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Decisions, Uncertainty, and the Brain

Mind 114 (455):737-739 (2005)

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  1. On the Interpretation of Decision Theory.Samir Okasha - forthcoming - Economics and Philosophy:1-25.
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  • What to Say to a Skeptical Metaphysician: A Defense Manual for Cognitive and Behavioral Scientists.Don Ross & David Spurrett - 2004 - Behavioral and Brain Sciences 27 (5):603-627.
    A wave of recent work in metaphysics seeks to undermine the anti-reductionist, functionalist consensus of the past few decades in cognitive science and philosophy of mind. That consensus apparently legitimated a focus on what systems do, without necessarily and always requiring attention to the details of how systems are constituted. The new metaphysical challenge contends that many states and processes referred to by functionalist cognitive scientists are epiphenomenal. It further contends that the problem lies in functionalism itself, and that, to (...)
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  • Game Theory in Studies of Evolution and Development: Prospects for Deeper Use.Don Ross - 2006 - Biological Theory 1 (1):31-32.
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  • Game Theory as Mathematics for Biology: Evolutionary Dynamics and Extensive Form Games Ross Cressman Cambridge, MA: MIT Press, 2003 (330 Pp; $48.00 Hbk; ISBN 0262033054); Moral Sentiments and Material Interests Herbert Gintis , Samuel Bowles , Robert Boyd and Ernst Fehr , Eds Cambridge, MA: MIT Press, 2005 (416 Pp; $50.00 Hbk; ISBN 0262072521).Don Ross - 2007 - Biological Theory 2 (1):104-107.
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  • Review of Paul W. Glimcher’s Foundations of Neuroeconomic Analysis. [REVIEW]David Frank - 2011 - Erasmus Journal for Philosophy and Economics 4 (1):88.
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  • Francesco Guala the Methodology of Experimental Economics.Don Ross - 2008 - British Journal for the Philosophy of Science 59 (2):247-252.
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  • For a Few Neurons More: Tractability and Neurally Informed Economic Modelling.Matteo Colombo - 2015 - British Journal for the Philosophy of Science 66 (4):713-736.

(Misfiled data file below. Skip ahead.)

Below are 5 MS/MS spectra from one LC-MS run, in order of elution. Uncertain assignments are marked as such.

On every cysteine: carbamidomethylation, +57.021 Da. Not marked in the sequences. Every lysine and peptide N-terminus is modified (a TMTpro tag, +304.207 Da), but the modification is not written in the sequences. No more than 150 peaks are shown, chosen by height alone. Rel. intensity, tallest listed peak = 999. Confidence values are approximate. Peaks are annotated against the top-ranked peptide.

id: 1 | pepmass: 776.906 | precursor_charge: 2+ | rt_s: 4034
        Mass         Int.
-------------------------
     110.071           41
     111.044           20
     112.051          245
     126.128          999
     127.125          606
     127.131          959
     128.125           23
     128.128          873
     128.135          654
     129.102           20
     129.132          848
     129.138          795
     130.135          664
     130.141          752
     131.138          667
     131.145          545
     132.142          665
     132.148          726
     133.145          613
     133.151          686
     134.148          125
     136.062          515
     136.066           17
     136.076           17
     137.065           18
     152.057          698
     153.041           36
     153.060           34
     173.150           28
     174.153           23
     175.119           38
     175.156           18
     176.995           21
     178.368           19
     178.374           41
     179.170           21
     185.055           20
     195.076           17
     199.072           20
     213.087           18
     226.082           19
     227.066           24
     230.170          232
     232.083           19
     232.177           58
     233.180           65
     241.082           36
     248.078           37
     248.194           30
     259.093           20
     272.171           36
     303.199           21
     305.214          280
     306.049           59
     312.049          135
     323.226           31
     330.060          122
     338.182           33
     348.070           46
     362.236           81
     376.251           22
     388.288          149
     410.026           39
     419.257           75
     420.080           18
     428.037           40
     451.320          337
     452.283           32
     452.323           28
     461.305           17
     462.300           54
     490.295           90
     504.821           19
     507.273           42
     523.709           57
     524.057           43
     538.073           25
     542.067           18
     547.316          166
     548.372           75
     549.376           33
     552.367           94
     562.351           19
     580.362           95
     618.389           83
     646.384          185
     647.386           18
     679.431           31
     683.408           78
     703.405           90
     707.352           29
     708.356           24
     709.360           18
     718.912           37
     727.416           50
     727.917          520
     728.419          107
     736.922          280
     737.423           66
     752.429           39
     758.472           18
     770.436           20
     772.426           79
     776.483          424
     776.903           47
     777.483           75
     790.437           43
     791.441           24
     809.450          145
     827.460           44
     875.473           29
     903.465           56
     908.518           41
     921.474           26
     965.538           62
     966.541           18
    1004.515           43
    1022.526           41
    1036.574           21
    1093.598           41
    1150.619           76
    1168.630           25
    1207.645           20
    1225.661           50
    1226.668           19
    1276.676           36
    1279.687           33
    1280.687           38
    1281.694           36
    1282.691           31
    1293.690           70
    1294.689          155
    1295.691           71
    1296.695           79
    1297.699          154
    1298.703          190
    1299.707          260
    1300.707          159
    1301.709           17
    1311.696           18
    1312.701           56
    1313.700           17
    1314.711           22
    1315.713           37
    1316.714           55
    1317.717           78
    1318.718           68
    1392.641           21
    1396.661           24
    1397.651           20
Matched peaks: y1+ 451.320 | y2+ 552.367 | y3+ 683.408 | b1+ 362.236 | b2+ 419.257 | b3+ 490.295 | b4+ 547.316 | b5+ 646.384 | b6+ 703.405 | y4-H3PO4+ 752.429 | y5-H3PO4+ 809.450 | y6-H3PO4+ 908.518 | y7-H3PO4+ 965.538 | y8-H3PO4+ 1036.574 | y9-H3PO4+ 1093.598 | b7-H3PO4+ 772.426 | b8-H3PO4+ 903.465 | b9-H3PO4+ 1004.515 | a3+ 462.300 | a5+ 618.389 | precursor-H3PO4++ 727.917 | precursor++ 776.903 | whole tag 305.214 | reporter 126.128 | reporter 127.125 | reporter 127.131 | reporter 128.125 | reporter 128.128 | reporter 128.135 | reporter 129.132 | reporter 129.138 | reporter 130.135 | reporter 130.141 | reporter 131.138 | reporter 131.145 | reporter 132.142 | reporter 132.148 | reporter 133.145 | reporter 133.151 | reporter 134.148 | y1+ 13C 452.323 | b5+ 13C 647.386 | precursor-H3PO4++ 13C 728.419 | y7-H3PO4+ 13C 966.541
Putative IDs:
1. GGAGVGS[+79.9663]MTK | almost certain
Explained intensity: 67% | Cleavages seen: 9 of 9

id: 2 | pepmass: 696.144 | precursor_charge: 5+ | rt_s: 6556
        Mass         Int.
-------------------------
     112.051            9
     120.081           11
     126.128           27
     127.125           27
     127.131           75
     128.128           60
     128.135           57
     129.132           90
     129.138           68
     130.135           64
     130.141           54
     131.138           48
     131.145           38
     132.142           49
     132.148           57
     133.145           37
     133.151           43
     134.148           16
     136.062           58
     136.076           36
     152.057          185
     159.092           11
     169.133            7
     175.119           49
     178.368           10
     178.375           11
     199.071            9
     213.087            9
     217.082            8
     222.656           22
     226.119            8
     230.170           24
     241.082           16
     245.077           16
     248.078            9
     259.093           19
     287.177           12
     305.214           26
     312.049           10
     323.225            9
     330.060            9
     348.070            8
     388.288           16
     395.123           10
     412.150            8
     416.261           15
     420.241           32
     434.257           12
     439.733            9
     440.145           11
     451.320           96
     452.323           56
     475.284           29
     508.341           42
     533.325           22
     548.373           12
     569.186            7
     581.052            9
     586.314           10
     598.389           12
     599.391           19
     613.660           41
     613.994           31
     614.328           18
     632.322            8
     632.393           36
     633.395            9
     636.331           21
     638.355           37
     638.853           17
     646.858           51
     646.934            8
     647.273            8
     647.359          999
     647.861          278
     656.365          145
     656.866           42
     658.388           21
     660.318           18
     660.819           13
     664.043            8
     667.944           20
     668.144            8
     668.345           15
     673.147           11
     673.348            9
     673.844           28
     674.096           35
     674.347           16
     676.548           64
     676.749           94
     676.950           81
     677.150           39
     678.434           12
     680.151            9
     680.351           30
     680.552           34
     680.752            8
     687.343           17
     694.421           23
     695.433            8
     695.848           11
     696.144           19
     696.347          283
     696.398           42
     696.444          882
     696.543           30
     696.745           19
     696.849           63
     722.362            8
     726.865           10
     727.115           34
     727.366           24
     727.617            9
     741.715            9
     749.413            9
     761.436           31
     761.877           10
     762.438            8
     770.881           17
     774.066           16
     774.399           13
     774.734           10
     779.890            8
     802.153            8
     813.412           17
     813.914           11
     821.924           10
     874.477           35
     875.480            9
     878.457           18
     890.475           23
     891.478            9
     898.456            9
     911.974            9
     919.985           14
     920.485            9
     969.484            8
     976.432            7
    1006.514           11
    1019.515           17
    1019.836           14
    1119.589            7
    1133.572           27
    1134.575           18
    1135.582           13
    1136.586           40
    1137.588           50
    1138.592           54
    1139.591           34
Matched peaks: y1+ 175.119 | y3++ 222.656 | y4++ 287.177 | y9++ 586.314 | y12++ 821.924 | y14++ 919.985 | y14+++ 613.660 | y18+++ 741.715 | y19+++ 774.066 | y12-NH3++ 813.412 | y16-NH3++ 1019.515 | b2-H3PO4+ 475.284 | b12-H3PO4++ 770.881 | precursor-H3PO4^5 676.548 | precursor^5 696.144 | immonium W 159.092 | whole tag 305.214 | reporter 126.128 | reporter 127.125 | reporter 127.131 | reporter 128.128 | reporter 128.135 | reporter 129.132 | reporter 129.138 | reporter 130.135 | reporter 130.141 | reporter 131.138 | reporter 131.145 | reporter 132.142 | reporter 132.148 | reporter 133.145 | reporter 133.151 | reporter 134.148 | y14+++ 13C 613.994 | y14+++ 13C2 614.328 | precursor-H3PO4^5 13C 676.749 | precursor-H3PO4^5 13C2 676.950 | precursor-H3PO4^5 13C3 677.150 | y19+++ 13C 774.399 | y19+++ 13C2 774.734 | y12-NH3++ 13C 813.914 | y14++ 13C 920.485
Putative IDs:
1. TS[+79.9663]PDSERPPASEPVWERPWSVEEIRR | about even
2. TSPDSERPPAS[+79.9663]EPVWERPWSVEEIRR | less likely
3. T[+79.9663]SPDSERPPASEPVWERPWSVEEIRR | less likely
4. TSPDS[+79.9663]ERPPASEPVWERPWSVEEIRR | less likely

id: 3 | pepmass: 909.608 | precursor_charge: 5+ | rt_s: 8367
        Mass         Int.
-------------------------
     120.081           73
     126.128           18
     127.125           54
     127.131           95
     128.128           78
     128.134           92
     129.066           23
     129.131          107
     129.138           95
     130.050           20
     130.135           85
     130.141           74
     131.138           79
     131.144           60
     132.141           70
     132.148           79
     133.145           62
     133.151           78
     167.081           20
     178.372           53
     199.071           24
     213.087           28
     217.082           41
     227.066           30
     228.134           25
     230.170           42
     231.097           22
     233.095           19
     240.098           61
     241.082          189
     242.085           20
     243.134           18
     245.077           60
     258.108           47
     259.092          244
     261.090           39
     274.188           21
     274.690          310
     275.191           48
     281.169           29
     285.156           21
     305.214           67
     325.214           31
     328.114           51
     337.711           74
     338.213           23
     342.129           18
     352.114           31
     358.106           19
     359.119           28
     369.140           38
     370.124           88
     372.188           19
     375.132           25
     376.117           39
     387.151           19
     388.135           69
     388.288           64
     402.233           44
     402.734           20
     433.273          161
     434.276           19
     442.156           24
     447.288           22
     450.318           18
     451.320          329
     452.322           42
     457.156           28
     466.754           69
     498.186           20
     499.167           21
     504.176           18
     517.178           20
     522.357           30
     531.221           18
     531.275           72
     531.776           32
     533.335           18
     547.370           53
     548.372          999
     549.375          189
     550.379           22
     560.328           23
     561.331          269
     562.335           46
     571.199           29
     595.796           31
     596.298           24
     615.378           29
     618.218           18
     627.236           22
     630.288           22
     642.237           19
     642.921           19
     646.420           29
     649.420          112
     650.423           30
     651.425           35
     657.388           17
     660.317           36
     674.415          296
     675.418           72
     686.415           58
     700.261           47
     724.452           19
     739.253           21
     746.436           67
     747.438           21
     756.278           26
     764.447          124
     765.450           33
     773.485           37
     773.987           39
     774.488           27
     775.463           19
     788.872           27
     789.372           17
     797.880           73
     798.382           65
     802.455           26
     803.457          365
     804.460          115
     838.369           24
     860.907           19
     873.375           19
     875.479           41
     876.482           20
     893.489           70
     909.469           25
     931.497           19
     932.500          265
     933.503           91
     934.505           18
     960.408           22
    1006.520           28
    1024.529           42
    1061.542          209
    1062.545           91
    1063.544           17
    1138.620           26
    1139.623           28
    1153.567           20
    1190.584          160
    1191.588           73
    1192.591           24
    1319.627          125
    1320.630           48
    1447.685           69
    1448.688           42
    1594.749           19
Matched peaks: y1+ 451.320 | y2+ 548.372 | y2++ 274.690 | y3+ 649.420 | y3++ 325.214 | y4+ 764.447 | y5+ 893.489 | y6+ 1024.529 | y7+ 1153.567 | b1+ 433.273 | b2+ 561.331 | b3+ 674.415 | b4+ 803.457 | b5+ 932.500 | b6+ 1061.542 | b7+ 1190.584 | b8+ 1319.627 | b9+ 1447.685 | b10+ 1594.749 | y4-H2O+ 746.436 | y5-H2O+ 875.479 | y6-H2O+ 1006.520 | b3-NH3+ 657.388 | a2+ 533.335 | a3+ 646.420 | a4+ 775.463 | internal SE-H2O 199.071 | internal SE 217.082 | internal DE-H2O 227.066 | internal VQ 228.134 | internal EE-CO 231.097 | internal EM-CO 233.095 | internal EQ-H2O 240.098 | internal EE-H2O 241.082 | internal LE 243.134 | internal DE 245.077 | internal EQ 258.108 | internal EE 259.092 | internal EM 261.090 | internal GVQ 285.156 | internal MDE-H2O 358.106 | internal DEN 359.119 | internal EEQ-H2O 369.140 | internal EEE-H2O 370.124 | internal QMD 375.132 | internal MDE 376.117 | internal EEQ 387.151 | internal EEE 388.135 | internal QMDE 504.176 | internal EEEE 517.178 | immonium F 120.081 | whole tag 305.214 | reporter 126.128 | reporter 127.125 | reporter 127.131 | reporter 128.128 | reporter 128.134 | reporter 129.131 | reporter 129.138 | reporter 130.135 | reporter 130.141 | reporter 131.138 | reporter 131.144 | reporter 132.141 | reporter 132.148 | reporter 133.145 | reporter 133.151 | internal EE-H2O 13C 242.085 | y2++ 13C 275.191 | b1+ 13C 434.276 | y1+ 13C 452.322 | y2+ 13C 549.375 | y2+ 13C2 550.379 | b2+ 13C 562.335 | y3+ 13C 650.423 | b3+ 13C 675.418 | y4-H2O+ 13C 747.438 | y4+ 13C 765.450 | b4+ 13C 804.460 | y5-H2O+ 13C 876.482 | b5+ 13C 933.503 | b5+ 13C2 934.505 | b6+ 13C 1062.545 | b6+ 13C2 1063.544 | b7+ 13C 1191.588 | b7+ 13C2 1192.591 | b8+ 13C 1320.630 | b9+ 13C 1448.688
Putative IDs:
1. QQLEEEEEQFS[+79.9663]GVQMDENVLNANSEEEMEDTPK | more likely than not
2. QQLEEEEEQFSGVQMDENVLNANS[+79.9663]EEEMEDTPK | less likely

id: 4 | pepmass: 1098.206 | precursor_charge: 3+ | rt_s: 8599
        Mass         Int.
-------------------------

There continues to be significant confusion about the goals, scope, and nature of modelling practice in neuroeconomics. This article aims to dispel some such confusion by using one of the most recent critiques of neuroeconomic modelling as a foil. The article argues for two claims. First, currently, for at least some economic model of choice behaviour, the benefits derivable from neurally informing an economic model do not involve special tractability costs. Second, modelling in neuroeconomics is best understood within Marr’s three-level (...)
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  • Are We Predictive Engines? Perils, Prospects, and the Puzzle of the Porous Perceiver.Andy Clark - 2013 - Behavioral and Brain Sciences 36 (3):233-253.
    The target article sketched and explored a mechanism (action-oriented predictive processing) most plausibly associated with core forms of cortical processing. In assessing the attractions and pitfalls of the proposal we should keep that element distinct from larger, though interlocking, issues concerning the nature of adaptive organization in general.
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  • Review of [ Maynard Keynes, An Economist's Biography by D. Moggridge]. [REVIEW]John Davis - 1994 - Economics and Philosophy 10 (2):359.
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  • The Evolution of Individualistic Norms.Don Ross - 2012 - In Kim Sterelny, Richard Joyce, Brett Calcott & Ben Fraser (eds.), Baltic International Yearbook of Cognition, Logic and Communication. MIT Press. pp. 17.
    It is generally recognized that descriptive and normative individualism are logically independent theses. This paper defends the stronger view that recognition of the falsehood of descriptive individualism is crucial to understanding the evolutionary and developmental basis of normative individualism. The argument given for this is not analytic; rather, it is based on empirical generalizations about the evolution of markets with specialized labor, about the nature of information processing in large markets, and about the socialization of human children.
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  • Institutions, Distributed Cognition and Agency: Rule-Following as Performative Action.Carsten Herrmann-Pillath - 2012 - Journal of Economic Methodology 19 (1):21-42.